host (Smit et al. 2014).
Trilles (2008) recorded C. epimerica from Seychelles (SMF-76) and the Red Sea (SMF-567 and SMF-572)
without host association or illustrations, and briefly mentioned the similarities of C. epimerica and C. curta. After
examining the digital images from the Senckenberg Research Institute, specimen SMF-76 from the Seychelles
agrees withC. epimerica, whereas SMF-567 from the Red Sea is here re-identified as C. eremita and SMF-572 re-
identified as Cymothoa vicina Hale, 1926. Cymothoa epimerica and C. curta have a similar ovoid body, pleotelson
posterior margin rounded and cephalon immersed in pereonite 1. Cymothoa curta differs from C. epimerica in the
small and acute anterolateral margins of pereonite 1; posterolateral margins of coxae rounded and not dorsally
visible; pereopod 6 basis superior proximal margin rounded; pereopod 7 basis highly raised and broad; uropodal
rami broader thanC. epimerica, uropod apices rounded; and the smooth mesial and lateral margins of pleopods 1–
5.
Yu & Li’s (2003a, b) illustrations of their specimens identified as C. pulchra agree with C. epimerica in having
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a wide and oval-shaped body; dorsally visible and posteriorly acute coxae; rounded posterior margin of pleotelson
and in dorsal view, the uropods not extending beyond pleotelson posterior margin. Cymothoa pulchrum has a more
subrectangular and subparallel body shape, rostrum dorsally appearing more subtruncate compared to the rounded
rostrum of C. epimerica, subequal and stout uropodal rami and pereopod 7 basis superior proximal margin not
dorsally visible.
Distribution. Northern Territory, Australia.
Hosts. Known from the family Serranidae: Epinephelus coioides (present study) and family Lutjanidae:
Lutjanus malabaricus (Avdeev 1979a).
Cymothoa eremita (Brünnich, 1783)
Figures 9–13
Oniscus oestrum.—Spengler 1775: 312, pl. 7 (figs. i–k).
Oniscus eremita Brünnich, 1783: 319.
Cymothoa Leschenaultii Leach, 1818: 352.—Desmarest, 1825: 309.
Cymothoa Mathoei Leach, 1818: 353; Desmarest, 1825: 309.
Cymothoa mathoei.—Milne Edwards, 1840: 270.—Hilgendorf, 1869: 114.—Gerstaecker, 1901: 182, 258.
Cymothoa leschenaultii.—White, 1847: 109.—Miers, 1880: 461.—Ellis, 1981: 124.
Cymothoa matthaei [sic].—White, 1847: 110.—Bleeker, 1857: 22.
Cymothoa mathaei.—Lucas, 1850: 248.—Kossmann, 1880: 117, pl. 10 (figs. 1–3).
Cymothoa edwardsii Bleeker, 1857: 21, 33, tab. II, fig. 12.—Miers, 1880: 461.—Gerstaecker, 1901: 261.
Cymothoa stromatei Bleeker, 1857: 21, 33, 35 tab II, fig. 13.—Miers, 1880: 461.—Gerstaecker, 1901: 181.—Lanchester, 1902:
377.—Richardson, 1910: 22.—Hale, 1926: 214, fig. 9h.—Brian & Dartevelle, 1949: 184.—Sachlan, 1952: 41, 50 photo
28.—Pillai, 1954: 15.
Cymothoa eremita.—Schioedte & Meinert, 1884: 259, tab. VII (Cym. XXV), figs. 3–13.—Stebbing, 1893: 354; 1910: 102.—
Gerstaecker, 1901: 182.—Thielemann, 1910: 39, figs. 37, 38, tab. 4.—Nierstrasz, 1915: 90; 1931: 135, pl. 10, fig. 9.—
Monod, 1924: 100; 1933: 195; 1976: 859, figs. 23–25.—Boone, 1935: 215, pl. 63.—Shiino, 1951: 81 figs. 2 (b–c).—
Avdeev, 1978a: 30; 1982b: 69.—Trilles, 1975: 987, pl. II (12–13); 1979b: 261; 1986: 627, tab. 1; 1994: 139; 2008: 23.—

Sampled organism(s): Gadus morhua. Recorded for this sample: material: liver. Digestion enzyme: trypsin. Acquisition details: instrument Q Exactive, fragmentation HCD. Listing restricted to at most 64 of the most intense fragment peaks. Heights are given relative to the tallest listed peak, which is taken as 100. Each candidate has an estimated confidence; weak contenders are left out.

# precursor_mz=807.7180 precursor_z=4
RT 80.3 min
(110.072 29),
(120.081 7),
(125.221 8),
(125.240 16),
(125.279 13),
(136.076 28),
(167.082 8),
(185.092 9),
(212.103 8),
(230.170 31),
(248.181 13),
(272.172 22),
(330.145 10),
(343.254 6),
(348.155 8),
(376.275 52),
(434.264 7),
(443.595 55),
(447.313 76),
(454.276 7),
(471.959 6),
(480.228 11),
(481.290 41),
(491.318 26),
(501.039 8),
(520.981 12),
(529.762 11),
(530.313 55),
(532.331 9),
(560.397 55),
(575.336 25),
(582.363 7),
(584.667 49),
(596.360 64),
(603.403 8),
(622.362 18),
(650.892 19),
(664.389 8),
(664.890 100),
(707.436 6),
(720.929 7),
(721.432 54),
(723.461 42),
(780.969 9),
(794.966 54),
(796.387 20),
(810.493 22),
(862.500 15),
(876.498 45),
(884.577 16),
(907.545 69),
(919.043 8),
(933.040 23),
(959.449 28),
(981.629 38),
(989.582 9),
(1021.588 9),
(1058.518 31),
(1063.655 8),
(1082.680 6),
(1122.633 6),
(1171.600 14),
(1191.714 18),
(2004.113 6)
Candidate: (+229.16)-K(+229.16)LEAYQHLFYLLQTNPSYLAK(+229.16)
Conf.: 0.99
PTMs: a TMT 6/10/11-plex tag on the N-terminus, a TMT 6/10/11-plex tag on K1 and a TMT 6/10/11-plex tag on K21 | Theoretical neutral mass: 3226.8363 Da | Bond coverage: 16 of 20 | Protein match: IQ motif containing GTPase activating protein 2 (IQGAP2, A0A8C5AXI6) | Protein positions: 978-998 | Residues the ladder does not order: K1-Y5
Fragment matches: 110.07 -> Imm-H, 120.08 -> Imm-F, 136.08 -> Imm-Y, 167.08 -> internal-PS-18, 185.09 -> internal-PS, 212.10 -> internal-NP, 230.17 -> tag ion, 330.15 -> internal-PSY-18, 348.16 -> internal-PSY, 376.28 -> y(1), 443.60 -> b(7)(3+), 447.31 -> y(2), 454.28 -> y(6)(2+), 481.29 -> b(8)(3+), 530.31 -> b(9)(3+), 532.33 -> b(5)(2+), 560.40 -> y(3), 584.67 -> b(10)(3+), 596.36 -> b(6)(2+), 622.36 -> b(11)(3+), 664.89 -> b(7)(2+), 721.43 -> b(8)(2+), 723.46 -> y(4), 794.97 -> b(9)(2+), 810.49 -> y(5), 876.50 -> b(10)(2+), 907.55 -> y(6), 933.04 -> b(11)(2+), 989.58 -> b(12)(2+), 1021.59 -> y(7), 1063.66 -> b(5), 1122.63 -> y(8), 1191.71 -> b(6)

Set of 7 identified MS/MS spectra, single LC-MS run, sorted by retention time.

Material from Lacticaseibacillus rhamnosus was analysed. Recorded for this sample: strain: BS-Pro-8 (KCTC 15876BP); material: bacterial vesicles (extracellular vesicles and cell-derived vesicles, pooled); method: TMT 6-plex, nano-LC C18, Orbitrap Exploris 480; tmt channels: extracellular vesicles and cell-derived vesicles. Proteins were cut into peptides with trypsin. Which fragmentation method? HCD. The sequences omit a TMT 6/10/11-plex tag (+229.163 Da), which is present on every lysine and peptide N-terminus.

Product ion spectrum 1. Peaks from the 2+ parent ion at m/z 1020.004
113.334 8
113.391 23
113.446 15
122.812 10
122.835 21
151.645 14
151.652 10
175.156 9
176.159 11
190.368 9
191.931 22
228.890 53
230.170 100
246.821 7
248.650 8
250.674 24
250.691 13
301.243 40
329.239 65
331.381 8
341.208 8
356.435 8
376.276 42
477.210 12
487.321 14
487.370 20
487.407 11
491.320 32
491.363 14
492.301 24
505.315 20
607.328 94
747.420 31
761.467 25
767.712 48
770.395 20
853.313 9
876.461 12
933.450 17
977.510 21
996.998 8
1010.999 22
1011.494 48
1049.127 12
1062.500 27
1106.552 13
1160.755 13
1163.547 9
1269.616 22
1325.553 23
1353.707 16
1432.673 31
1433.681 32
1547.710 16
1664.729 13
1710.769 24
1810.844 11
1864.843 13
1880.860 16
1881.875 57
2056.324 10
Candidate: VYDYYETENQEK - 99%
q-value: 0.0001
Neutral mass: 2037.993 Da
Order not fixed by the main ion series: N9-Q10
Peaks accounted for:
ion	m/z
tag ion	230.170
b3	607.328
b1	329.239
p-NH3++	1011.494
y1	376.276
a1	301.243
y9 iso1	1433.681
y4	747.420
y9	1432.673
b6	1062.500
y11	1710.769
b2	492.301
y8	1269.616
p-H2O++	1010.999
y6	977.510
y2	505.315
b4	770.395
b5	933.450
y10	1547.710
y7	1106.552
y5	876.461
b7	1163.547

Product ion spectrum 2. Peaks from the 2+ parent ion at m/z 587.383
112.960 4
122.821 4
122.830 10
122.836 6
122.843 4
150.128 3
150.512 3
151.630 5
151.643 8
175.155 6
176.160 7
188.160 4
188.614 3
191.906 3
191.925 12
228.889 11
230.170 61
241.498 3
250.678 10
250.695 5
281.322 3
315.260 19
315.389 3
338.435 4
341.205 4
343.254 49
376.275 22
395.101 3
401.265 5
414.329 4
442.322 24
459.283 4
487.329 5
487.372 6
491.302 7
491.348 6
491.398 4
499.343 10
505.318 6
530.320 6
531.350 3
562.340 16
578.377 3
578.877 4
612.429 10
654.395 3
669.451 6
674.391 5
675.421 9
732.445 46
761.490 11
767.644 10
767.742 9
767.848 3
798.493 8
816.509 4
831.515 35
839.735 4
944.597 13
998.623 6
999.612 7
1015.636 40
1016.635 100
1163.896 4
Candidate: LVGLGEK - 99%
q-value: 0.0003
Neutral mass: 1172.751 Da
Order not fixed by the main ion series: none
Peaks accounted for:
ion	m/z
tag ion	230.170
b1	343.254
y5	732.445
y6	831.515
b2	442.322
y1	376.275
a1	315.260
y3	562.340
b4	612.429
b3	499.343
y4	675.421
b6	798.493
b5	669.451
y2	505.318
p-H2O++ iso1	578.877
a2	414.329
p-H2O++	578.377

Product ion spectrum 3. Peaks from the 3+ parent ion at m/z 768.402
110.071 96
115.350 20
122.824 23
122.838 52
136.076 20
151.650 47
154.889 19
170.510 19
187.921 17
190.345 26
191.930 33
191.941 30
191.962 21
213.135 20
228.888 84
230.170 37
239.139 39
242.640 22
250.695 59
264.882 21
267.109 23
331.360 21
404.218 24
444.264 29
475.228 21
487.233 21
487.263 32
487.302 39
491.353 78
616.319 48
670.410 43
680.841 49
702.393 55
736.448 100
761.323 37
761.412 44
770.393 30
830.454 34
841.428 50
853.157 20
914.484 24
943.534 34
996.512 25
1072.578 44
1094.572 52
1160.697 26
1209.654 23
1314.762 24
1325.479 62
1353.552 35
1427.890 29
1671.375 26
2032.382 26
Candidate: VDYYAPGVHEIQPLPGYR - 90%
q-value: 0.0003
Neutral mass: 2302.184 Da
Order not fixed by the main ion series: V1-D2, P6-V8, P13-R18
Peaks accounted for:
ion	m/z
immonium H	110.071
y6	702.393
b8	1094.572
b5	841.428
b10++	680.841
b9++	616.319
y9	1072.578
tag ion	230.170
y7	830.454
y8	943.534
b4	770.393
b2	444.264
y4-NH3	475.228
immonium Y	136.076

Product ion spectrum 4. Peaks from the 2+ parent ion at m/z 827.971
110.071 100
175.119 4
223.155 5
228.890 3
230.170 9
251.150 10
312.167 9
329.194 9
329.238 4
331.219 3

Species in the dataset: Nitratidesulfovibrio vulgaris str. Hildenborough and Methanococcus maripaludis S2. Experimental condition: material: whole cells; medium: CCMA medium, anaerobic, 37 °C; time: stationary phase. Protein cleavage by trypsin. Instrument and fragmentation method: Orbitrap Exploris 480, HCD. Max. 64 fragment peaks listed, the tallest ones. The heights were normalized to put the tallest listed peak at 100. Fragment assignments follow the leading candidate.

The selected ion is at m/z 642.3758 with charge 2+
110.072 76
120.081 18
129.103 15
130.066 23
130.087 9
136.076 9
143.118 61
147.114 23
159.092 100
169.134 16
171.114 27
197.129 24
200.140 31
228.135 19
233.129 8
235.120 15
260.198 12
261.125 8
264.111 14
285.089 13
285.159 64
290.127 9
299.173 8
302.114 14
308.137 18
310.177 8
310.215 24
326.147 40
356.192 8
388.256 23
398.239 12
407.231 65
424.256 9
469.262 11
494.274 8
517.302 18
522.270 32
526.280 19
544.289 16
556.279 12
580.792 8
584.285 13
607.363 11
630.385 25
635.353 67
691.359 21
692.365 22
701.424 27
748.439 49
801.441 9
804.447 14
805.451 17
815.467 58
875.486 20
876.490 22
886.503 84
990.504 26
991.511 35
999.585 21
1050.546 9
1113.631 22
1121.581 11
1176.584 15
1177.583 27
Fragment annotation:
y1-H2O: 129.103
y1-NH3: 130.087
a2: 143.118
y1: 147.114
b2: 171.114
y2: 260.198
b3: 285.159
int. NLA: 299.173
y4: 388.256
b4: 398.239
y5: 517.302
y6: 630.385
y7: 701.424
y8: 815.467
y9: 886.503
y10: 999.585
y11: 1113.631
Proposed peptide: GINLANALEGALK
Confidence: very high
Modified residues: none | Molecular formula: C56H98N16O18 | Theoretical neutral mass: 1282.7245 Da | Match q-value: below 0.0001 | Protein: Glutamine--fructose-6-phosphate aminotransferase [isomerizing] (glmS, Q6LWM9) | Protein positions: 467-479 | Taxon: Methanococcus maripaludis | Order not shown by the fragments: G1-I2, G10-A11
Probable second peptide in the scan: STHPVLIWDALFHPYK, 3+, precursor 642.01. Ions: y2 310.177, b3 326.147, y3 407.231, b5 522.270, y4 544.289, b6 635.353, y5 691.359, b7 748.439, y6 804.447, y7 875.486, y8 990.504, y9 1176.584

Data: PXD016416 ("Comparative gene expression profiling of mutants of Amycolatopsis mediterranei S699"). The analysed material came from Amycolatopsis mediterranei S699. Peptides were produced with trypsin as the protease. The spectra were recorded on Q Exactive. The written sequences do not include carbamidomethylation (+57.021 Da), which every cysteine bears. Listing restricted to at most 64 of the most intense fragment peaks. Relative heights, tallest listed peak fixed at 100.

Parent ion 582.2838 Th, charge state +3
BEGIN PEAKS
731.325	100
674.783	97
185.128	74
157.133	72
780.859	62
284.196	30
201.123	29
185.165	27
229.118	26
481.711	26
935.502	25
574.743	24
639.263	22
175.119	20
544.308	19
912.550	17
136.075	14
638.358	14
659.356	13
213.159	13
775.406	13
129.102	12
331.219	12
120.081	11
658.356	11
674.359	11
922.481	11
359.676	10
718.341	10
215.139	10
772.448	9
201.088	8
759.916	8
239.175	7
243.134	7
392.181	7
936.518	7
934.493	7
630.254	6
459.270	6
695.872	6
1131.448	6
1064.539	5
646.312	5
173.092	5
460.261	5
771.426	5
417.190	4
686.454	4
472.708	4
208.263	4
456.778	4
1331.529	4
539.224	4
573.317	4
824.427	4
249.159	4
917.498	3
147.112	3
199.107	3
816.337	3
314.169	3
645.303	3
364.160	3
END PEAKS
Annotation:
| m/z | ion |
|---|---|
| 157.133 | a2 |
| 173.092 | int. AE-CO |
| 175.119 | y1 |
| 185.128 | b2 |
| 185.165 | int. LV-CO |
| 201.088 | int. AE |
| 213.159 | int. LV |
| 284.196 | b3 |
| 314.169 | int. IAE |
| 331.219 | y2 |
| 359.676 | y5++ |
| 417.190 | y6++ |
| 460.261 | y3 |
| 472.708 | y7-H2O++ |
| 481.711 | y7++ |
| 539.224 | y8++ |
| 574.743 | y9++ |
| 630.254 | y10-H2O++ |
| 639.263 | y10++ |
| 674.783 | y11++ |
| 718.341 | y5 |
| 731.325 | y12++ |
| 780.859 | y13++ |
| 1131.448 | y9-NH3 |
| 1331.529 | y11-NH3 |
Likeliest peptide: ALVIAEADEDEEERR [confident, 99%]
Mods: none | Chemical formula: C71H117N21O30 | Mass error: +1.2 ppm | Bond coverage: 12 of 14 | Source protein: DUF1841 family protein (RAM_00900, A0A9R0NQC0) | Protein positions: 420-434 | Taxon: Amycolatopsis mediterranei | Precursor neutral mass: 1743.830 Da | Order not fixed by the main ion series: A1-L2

Bowman & Tareen, 1983: 25, fig. 20.—Radhakrishnan & Nair, 1983: 96, 105, 107.—Saito, Itani & Nunomura, 2000:
65.—Shireen, 2000: 21, figs. 1–3.—Kensley, 2001: 232.—Yu & Li, 2003a: 228, fig. 4; 2003b: 267.—Trilles & Bariche,
2006: 228.—Williams & Bunkley-Williams, 2009: 557.—Trilles, Ravichandran & Rameshkumar, 2011: 446.—
Rameshkumar, Ravichandran & Trilles, 2012: 191.—Hadfield, Bruce & Smit, 2013: 158, figs. 3–5.
Cymothoa limbata Schioedte & Meinert, 1884: 248, tab. VII (Cym. XXV), figs. 1, 2.—Hale, 1926: 214.—Nierstrasz, 1931:
136.—Bruce, Lew Ton & Poore, 2002: 175 [new synonymy].
Cymothoa edwardsi.—Nierstrasz, 1931: 135.
Cymothoa sp. (an. eremita Brünnich, 1783) [sic].—Monod, 1934: 13, pl. 27 (a–b), pl. 30 (b).
Cymothoa erimitae (typographical error?).—Sachlan, 1955: 31.
Cymothoa cinerea Bal & Joshi, 1959: 567, pl. 2, figs. 1–5.—Kensley, 2001: 232.
Cymothoa cinerius.—Joshi & Bal, 1960: 446.
Cymothoa mathieui.—Ellis, 1981: 124.
Cymothoa leaschenaultii [sic].—Kensley, 2001: 232.
Cymothoa epimerica.—Trilles, 2008: 23 (SMF-567).
Type material. Holotype: 1 non-ovig. ♀ (26 mm), from the buccal cavity of black pomfret Parastromateus niger
(Bloch, 1795), (ZMUC-CRU-10078). Not examined, see Hadfield et al. 2013 for further details.
Material examined. 1 non-ovig. ♀ (34 mm), near Bathurst Island, Northern Territory, 18 April 1988, from
gold-banded jobfish Pristipomoides multidens (Day, 1871), coll. M. Pearce (MTQ W30413).
1 ovig. ♀ (31 mm), no additional information (AM P8689). 1 ovig. ♀, 30 mm, provenance presumed to be
New Guinea; no additional information (AM P9609). The specimens (AM P8689 and AM P9609) were previously
examined by Herbert M. Hale without additional data (see remarks for further discussion).
Digital image from the Senckenberg Research Institute: 1 ♀ ovig. (18 mm), 1 immature ♂ (11 mm), Red Sea
(SMF-567), without additional information.
Diagnosis and description. Hadfield et al. (2013) provided a detailed diagnosis and description of the type
material. We include here illustrations and a brief diagnosis of the Australian female specimen only (MTQ
W30413).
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FIGURE 9. Cymothoa eremita, male (34 mm; MTQ W30413) A, dorsal view; B–E, pereopods 1, 2, 6, 7 respectively; F, ventral
view.
Body subrectangular, 1.7 times as long as greatest width, dorsal surface rugose, laterally sub-parallel, widest at
pereonite 6, most narrow at pereonite 1. Cephalon subtruncate, 0.4 times longer than wide, visible from dorsal
view. Eyes partially visible. Pereonite 1 anterolateral margins minute, not reaching anterior margin of cephalon;